Study Design. Systematic review of diagnostic studies.
Objective. To update our previous systematic review on the diagnostic accuracy of tests used to diagnose lumbar spinal stenosis.
Summary of Background Data. A wide range of clinical, radiological, and electrodiagnostic tests are used to diagnose lumbar spinal stenosis. An accurate diagnosis is vital, because lumbar spinal stenosis may require specific medical advice and treatment. Therefore, it is important to know the accuracy of these diagnostic tests currently available.
Methods. A comprehensive literature search was conducted for original diagnostic studies on lumbar spinal stenosis, in which one or more diagnostic tests were evaluated with a reference standard, and diagnostic accuracy was reported or could be calculated. Our previous systematic review included studies up to March 2004; this review is current up to March 2011. Included studies were assessed for their methodological quality using the QUADAS tool. Study characteristics and reported diagnostic accuracy were extracted.
Results. Twenty-two additional articles in addition to the 24 included in the previous review met the inclusion criteria. Combined, this resulted in 20 articles concerning imaging tests, 11 articles evaluating electrodiagnostic tests, and 15 articles evaluating clinical tests. Estimates of the diagnostic accuracy of the tests differed considerably.
Conclusion. There is a need for a consensus on criteria to define and classify lumbar spinal stenosis. At present, the most promising imaging test for lumbar spinal stenosis is magnetic resonance imaging, avoiding myelography because of its invasiveness and lack of superior accuracy. Electrodiagnostic studies showed no superior accuracy for conventional electrodiagnostic testing compared with magnetic resonance imaging. These tests should be considered in the context of those presenting symptoms with the highest diagnostic value, including radiating leg pain that is exacerbated while standing up, the absence of pain when seated, the improvement of symptoms when bending forward, and a wide-based gait.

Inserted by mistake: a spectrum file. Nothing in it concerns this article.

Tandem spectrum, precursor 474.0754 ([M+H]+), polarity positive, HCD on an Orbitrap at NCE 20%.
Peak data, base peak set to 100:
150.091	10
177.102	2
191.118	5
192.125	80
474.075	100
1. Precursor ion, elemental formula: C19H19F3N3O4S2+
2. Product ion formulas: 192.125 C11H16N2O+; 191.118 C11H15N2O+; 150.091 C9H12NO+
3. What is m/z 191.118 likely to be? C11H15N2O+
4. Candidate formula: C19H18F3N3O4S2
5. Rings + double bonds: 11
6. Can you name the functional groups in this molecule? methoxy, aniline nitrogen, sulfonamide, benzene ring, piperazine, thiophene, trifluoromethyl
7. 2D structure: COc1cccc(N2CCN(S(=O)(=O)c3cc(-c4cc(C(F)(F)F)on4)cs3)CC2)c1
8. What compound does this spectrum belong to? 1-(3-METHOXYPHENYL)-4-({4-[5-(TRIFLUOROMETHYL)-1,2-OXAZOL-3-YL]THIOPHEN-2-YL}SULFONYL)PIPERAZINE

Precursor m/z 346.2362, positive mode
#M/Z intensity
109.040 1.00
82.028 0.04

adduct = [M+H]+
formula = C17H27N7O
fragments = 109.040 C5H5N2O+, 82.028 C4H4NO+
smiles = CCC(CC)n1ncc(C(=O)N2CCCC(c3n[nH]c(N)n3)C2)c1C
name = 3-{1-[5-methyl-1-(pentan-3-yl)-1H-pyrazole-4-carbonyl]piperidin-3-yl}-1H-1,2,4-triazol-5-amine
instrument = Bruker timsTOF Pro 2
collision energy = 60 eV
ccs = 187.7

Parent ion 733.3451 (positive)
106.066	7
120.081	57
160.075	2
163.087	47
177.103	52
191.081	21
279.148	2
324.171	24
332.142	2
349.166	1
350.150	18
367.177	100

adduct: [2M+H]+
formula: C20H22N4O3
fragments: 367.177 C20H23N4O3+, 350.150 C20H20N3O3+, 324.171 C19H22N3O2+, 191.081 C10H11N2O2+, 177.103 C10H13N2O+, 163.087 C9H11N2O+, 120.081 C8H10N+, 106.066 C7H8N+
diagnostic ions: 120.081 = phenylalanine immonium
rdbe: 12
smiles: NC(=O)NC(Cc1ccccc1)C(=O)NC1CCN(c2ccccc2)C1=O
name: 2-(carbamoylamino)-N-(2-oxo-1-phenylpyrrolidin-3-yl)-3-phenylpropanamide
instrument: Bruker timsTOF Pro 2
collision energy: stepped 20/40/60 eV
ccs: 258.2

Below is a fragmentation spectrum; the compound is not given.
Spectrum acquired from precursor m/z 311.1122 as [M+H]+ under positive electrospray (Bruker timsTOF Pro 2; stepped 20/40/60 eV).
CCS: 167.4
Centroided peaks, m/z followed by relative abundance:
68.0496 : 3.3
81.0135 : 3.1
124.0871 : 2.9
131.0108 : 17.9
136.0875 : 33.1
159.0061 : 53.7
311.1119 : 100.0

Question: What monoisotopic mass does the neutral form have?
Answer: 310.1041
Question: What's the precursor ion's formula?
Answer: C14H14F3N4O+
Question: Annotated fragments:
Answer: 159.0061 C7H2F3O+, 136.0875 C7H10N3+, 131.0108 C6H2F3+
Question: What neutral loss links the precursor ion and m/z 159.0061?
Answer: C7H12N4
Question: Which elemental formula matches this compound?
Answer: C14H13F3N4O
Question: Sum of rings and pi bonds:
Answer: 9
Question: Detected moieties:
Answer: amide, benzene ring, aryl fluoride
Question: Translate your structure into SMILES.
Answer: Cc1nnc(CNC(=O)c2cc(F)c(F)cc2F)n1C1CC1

Level of Evidence: 1
Systematic review on the accuracy of tests used to diagnose lumbar spinal stenosis. The most promising imaging test is magnetic resonance imaging. The diagnostic accuracy for electrodiagnostic testing was only modest. The most useful clinical findings are radiating leg pain that is exacerbated while standing up, the absence of pain when seated, the improvement of symptoms when bending forward, and a wide-based gait.
Department of *General Practice, Erasmus MC, University Medical Center, Rotterdam, the Netherlands
†Department of Neurosurgery, Leiden University Medical Center, Leiden, the Netherlands
‡Department of Division of Physical Medicine and Rehabilitation, VA Boston Healthcare System, Boston, MA
§Department of Physical Medicine and Rehabilitation, Harvard Medical School, Boston, MA
¶Department of Physical Medicine and Rehabilitation, Spaulding Rehabilitation Hospital, Boston, MA; and
‖Department of Radiology, Erasmus MC, University Medical Center, Rotterdam, the Netherlands.
Address correspondence and reprint requests to Evelien I. T. de Schepper, MD, MS, Department of General Practice, Erasmus MC, University Medical Center, PO Box 2040, 3000 CA Rotterdam, the Netherlands; E-mail: firstname.lastname@example.org
Acknowledgment date: August 7, 2012. First revision date: November 21, 2012. Second revision date: January 18, 2013. Acceptance date: January 18, 2013.
The manuscript submitted does not contain information about medical device(s)/drug(s).
No funds were received in support of this work.
No relevant financial activities outside the submitted work.